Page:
If you are a Whitman student, then you’ve likely seen the conversation about online racism on the student listserv. If you are not a student, then this article might be coming out of left field, but I promise you, this is important.
On Tuesday, April 7, a student sent an email to the student listserv about an anonymous confession profile on Instagram. On this account, Whitman students posted offensive and insensitive material regarding race. Several students then responded to this email, either as bystanders to the initial call-out or because they were directly implicated in the original email. Thomas Witherspoon, Whitman’s Vice President for Diversity and Inclusion, responded to all this activity by declaring that, effective immediately, “all posts to our students, announcements and community email lists will be reviewed (moderated) before being posted.”
Now, my goal here is not to talk about the state of race education at Whitman or about the ethics of online confession pages, so I’ve glossed over some nuances and details. What bothers me is the administration’s response to this incident. I have not been a part of these online conversations, but like many students, I have been made to bear witness to them and asked to pass judgment on them. Regardless of how this conversation actually went down, we still need to have it. It certainly shouldn’t have ended like it did.
And that, right there, is the problem. The administration’s response to this “divisive behavior” on the student listserv is to effectively shut down the conversation. We were denied more information or further debate before we could come to an understanding or reach catharsis.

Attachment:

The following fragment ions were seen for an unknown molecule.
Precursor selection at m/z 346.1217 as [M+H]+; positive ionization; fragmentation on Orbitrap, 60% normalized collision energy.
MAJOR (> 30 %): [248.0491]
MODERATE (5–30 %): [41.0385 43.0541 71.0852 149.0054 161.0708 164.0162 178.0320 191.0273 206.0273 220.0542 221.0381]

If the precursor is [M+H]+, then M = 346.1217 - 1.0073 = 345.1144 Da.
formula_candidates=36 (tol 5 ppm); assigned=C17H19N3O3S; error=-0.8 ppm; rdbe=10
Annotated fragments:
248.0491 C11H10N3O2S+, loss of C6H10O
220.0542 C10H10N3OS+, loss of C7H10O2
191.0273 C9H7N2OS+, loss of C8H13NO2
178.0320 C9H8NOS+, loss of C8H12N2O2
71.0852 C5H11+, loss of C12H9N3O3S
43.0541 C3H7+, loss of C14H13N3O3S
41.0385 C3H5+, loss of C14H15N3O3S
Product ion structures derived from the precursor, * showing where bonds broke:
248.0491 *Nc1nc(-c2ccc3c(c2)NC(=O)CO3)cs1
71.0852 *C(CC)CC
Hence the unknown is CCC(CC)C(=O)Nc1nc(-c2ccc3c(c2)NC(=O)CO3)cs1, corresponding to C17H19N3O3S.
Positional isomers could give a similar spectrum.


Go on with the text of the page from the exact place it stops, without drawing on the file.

Witherspoon stated that “the decision to allow or reject a post will be based on criteria that will be shared with the whole community in a follow-up email.” Where is that follow up email? How is this policy going to be implemented equitably and fairly? How does monitoring the student listserv do anything to address the issues of anonymous insensitivities or harmful language on the listserv?
Opting to moderate the student listserv does two things: it draws attention away from the real issues at hand, and it ignores our apparent need to have these conversations as a community. Not only does this incident show us that we need real, comprehensive race education at Whitman, but that we also need to learn how to have challenging conversations around these controversial topics in a productive way.
In this time of disconnect, my email is one of the only places where I can get campus news. These conversations, no matter how frustrating, need to be held somewhere, and the student listserv is as good a place as any. Racism doesn’t stop during a global crisis, and neither should our efforts to talk about it.
With all this said, I don’t think the administration will have much to moderate. Since Witherspoon’s email, the student listserv has been used for little more than marketing by campus organizations. Up until this point, it has been ours to shape, a space for both contention and compassion.
Moderating the student listserv is not the answer. This, Whitman College, is the wrong kind of action. Students asked for action from the administration on racism in our community. You gave us censorship. That is not what we wanted.